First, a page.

Monday, March 8, 2010

The Way We Were

When Sue and I were married, back in October of 1980, I was an undergraduate student at California State University Fresno.  My job, every Friday, Saturday and Sunday, and every holiday, from 3:30 to midnight, was as an "environmental engineer" -- i.e. housekeeper/janitor -- at Saint Agnes Hospital.  The job was perfect for a student because it did not interfere with going to school.  However, Sue hated my job because it left her alone every Friday, Saturday and Sunday evening, and every holiday from 3 to midnight.

They call it Saint Agnes Medical Center now, and it's more than twice as large now than it was back in the day.  Now, almost 30 years later, Sue's hell bent on getting even.  She's been over there every night from 3 to midmight for two weeks.

We met at a high Sierra Christian camp about three years before we got married.  I was on staff as a maintenance "man" and Sue was hired as a cook.  Maintenance back then meant everything from fixing things to cleaning toilets, and included washing dishes three and sometimes four times a day.  That set the tone for our marriage, as Sue has spent thirty years dirtying up the kitchen (she's a really good cook, by the way) and I have spent 30 years traipsing behind cleaning it up.  Our youngest daughter likes to say that my favorite thing to do is run the dishwasher.  Darn right.  Leave no dirty dish behind!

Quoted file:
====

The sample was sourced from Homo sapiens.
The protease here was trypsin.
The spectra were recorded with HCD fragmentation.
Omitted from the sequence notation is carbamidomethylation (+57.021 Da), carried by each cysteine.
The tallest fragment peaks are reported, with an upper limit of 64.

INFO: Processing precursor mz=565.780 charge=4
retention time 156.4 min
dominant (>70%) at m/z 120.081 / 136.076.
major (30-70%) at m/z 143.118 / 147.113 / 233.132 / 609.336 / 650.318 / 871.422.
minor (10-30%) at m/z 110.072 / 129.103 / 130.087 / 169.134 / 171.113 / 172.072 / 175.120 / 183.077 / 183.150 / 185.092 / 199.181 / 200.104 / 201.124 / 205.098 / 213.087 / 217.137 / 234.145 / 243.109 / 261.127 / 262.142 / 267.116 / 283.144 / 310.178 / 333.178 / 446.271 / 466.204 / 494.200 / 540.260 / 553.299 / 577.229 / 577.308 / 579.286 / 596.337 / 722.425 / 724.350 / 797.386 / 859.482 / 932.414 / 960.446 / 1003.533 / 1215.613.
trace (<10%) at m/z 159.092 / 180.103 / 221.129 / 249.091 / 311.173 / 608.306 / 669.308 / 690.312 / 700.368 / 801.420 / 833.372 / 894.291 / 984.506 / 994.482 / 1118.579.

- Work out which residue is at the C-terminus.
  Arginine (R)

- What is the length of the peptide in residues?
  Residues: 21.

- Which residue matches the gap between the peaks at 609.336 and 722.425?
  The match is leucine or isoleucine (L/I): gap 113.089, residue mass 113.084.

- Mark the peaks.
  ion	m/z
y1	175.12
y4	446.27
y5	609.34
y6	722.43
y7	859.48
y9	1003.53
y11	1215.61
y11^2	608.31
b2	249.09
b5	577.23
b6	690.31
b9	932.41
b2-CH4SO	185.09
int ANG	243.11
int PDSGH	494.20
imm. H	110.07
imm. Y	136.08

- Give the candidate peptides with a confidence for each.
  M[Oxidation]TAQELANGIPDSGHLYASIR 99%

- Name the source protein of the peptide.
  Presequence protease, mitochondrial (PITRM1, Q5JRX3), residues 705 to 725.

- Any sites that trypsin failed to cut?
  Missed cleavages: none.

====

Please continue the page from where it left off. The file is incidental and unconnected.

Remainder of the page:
We've have had involvement with the camp, Camp Keola, in some capacity for all the time we've known each other, and our Lakeview Cottages which we co-purchased with a group of friends is right next door to Camp Keola, on the southwest shore of Huntington Lake.  So Huntington Lake is, quite frankly, our favorite place in the world.  In a sense, it is our place in the world.

Each summer for as long as I can recall, Valley Childrens' Hospital runs a camp at Camp Keola for kids with cancer.  They call it Camp Sunshine Dreams.  The camp is run by the doctors, nurses and staff of Valley Childrens' Hospital, as well as involved family members and volunteers.  It is an annual week of high-energy fun and encouragement for kids in a tough situation.  Through years of peripheral involvement with Camp Sunshine Dreams I learned one unequivocal truth: cancer's tough on the body, but it doesn't kill the spirit.  If anything, it kindles the spirit. (Click the Camp Sunshine Dreams link and look at some of the slide shows if you're not convinced, or if you just want to be inspired.)

The Camp Sunshine Dreams organizers have a nice campfire tradition.  Every year on the last night of camp they have a special campfire where everyone puts down a wish or a hope or a prayer on a piece of paper, and wraps it up and puts it into the fire.  The prayers are sent heavenward with the heat and smoke and flames, and, mixed all together with each other, form a powerful elixir of life and love and hope.

Life is very real for the Sunshine Dreams kids, and so is death.  Every now and then they lose one of their kindred.  And then, by symbolism, or sometimes by ashes of the deceased, they introduce the decedent to the campfire of dreams, to the elixir of life and love and hope.  And when the fire has died down and cooled, they stir up the ashes and take home a jar of the ashes, and next year, when the campfire of hope is rekindled, they start with the ashes from the previous year.